There had been reforms to the lower house, David Farrell said, and more are promised, but he did not believe they amounted to the revolutionary turn in Irish politics that was promised in 2011.

"Legislative politics generally is very weak in Ireland.  We have the weakest parliament in Europe," he said. "The lower house and the upper house are firmly under the control of the government of the day. This is why many of us have been calling for serious and sustained Dáil reform as a means of fixing Irish politics."

For some of Kenny's opponents, his push to abolish is nothing more than the fulfillment of an election promise made to ride a wave of popular resentment against politicians after the country’s once-lauded economy tanked, its property bubble burst and it found itself going cap in hand to the EU and IMF for a huge bailout in 2010.

The prime minister, who is also the longest-serving MP in parliament, did not talk much about Seanad reform before, goes the accusation. And he is on record as once saying that it had "real potential".

Less expense, fewer politicians

Kenny, Fine Gael and its coalition partners, the smaller Labour Party, haven’t held back since, though, slamming the Seanad and its senators as useless in the run up to the vote. A last-minute poster campaign, "48 hours to end this failure", featured a cartoon of a senator sleeping as bank notes fluttered towards him, probably in reference to the fact most senators have day jobs as well as earning about a €65,000 ($88,351) salary for their official duties.

The government campaign has been criticised for a lack of sophistication that has ignored, or at least sidelined, much of the debate’s nuance in favour of focusing on two main things: saving money and getting rid of politicians.

"Save €20 million. Fewer politicians. Abolish the Seanad," Fine Gael's posters say.

But the government also says that, without a senate, the Irish political system will be leaner. It has pointed out that many European countries of a similar size to Ireland - such as Norway, Denmark and Portugal - have single-chamber, or unicameral, parliaments and says it wants to bring Ireland in line.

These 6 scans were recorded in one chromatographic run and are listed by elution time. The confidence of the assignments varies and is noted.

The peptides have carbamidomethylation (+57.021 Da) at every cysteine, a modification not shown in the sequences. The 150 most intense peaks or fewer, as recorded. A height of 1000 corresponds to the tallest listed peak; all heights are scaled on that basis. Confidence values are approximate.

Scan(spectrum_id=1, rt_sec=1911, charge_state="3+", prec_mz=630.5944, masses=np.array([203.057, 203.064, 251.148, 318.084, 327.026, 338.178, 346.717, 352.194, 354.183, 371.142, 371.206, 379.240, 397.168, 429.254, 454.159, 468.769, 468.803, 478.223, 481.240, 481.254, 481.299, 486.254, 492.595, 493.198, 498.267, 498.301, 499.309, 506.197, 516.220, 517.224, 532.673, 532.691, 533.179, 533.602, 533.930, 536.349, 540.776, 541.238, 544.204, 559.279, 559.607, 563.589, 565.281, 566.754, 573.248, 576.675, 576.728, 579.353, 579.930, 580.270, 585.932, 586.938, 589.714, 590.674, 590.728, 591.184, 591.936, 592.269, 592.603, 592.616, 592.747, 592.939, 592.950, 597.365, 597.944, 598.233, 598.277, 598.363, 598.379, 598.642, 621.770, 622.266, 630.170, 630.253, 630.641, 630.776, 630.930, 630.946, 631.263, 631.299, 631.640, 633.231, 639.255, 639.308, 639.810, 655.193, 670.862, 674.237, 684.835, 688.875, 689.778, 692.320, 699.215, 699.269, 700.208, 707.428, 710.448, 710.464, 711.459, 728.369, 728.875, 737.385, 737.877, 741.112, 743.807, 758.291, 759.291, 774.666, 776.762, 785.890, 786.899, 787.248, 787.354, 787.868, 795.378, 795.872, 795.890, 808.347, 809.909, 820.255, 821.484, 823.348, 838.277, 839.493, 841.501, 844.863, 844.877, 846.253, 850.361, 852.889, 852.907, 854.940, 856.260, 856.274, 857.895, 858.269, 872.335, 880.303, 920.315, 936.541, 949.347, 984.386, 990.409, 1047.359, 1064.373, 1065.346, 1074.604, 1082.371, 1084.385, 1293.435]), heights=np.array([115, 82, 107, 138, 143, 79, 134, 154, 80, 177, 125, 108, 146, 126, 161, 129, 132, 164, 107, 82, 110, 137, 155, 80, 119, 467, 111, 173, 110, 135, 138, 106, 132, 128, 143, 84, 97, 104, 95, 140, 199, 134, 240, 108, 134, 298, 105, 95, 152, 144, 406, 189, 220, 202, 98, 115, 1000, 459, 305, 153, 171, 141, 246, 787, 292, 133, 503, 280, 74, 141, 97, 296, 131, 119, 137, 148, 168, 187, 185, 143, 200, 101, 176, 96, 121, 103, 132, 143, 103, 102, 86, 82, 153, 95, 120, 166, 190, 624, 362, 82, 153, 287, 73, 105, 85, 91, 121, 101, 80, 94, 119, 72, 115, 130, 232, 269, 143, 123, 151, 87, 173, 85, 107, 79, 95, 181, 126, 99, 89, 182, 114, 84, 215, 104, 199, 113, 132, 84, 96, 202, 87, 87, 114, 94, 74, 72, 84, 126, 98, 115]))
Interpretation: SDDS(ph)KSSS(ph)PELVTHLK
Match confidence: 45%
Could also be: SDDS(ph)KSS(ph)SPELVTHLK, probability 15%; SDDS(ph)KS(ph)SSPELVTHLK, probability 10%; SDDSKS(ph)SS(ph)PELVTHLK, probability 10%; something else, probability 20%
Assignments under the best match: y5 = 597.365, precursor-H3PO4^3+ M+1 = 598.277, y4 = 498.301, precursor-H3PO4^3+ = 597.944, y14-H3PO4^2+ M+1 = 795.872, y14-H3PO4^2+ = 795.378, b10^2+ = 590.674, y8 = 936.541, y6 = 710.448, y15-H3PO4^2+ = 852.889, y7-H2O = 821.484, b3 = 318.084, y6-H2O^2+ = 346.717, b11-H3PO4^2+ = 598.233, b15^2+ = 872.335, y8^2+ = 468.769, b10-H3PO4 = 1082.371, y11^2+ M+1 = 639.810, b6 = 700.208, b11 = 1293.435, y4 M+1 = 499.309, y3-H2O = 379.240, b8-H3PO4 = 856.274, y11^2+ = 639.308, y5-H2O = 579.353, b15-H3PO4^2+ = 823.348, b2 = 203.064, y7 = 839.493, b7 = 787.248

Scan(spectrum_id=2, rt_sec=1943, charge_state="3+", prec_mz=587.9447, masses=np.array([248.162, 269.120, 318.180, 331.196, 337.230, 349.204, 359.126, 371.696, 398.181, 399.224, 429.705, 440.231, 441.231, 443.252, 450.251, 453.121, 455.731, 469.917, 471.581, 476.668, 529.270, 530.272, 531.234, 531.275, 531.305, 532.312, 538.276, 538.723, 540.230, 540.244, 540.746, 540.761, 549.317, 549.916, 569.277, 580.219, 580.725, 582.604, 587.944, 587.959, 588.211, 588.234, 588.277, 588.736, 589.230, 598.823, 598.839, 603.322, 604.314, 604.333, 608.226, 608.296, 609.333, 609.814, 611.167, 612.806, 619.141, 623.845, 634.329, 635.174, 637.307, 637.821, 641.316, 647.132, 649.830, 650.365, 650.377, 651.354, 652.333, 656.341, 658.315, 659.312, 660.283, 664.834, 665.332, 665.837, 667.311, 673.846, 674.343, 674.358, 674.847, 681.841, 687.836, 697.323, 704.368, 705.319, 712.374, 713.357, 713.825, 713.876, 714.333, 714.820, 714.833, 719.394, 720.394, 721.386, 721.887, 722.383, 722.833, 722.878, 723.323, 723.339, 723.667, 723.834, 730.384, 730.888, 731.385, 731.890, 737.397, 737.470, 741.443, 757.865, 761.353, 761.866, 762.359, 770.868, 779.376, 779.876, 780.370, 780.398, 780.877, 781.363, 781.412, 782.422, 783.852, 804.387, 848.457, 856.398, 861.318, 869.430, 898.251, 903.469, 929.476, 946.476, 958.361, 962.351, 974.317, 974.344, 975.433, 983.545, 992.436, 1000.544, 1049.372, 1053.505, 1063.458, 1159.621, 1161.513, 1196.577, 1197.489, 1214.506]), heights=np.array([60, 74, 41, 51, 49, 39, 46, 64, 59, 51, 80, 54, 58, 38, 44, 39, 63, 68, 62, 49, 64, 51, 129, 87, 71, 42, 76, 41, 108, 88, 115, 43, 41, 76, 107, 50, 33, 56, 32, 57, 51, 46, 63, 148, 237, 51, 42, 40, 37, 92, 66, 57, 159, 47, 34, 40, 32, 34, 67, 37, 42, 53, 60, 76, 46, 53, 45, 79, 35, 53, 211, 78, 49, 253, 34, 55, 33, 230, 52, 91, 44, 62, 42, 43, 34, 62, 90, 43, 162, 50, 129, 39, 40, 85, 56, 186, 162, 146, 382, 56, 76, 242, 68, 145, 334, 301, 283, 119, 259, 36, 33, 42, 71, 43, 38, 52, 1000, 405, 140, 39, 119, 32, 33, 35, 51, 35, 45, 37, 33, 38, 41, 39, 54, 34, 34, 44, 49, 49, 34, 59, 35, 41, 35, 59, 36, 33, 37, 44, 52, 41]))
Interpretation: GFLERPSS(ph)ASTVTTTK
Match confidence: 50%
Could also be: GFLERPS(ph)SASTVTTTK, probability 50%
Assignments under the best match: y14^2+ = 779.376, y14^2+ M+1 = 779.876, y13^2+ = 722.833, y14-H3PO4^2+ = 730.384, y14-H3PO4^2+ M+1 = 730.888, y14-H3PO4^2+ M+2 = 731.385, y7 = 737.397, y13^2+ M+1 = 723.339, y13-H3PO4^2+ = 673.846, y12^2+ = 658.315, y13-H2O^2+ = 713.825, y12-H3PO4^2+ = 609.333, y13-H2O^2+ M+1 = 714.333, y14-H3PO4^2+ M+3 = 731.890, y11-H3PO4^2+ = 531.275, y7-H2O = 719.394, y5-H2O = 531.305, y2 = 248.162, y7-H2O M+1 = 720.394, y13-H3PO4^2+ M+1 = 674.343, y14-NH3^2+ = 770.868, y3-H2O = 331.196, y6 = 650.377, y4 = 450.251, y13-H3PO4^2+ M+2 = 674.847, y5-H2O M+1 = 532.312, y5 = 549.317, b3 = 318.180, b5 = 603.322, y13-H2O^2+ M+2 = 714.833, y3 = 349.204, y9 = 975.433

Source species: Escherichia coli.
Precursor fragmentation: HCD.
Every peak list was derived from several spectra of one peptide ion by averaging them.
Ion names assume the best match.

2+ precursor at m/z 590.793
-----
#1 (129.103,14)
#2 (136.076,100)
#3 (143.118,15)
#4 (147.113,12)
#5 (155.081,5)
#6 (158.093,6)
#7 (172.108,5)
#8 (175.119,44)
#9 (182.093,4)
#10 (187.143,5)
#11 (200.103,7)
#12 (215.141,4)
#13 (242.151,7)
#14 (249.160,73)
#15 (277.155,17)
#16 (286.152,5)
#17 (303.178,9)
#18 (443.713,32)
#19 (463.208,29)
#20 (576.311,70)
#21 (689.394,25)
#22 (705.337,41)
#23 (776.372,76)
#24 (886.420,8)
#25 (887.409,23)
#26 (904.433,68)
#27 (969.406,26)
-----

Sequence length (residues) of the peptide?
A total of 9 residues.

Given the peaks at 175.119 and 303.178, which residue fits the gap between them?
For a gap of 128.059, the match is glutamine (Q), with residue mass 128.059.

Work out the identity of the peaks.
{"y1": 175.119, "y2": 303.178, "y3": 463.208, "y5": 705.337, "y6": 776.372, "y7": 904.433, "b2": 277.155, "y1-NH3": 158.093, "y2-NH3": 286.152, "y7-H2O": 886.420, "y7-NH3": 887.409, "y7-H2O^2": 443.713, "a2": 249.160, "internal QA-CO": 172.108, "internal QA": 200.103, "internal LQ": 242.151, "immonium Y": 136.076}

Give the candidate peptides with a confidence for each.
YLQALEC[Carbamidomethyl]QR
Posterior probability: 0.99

Kenny and others in favour of seeing the back of senators will be banking on the Irish people, fed up with austerity measures, high unemployment and mass emigration, being unable to resist stripping 60 politicians of the title. 

Some political analysts are pointing out, often wryly, that this may be one of the few cases in the world where politicians have themselves fallen victim to austerity. And in which you have the rather unusual phenomenon of politicians appealing to the people to support a referendum that would dramatically reduce their numbers.

Kenny himself has said he is surprised at the sudden zealousness of some in the opposition, especially his traditional rivals Fianna Fáil, to protect the Seanad as he claims they never seemed to pay it much attention before.

"I suppose you could say the attitude of the Fianna Fáil party towards Seanad Eireann was epitomised a few years ago," he was quoted as saying in the Irish Independent newspaper.

"When the Senate was adjourned so the members could go and participate in the (Parliament) golf competition."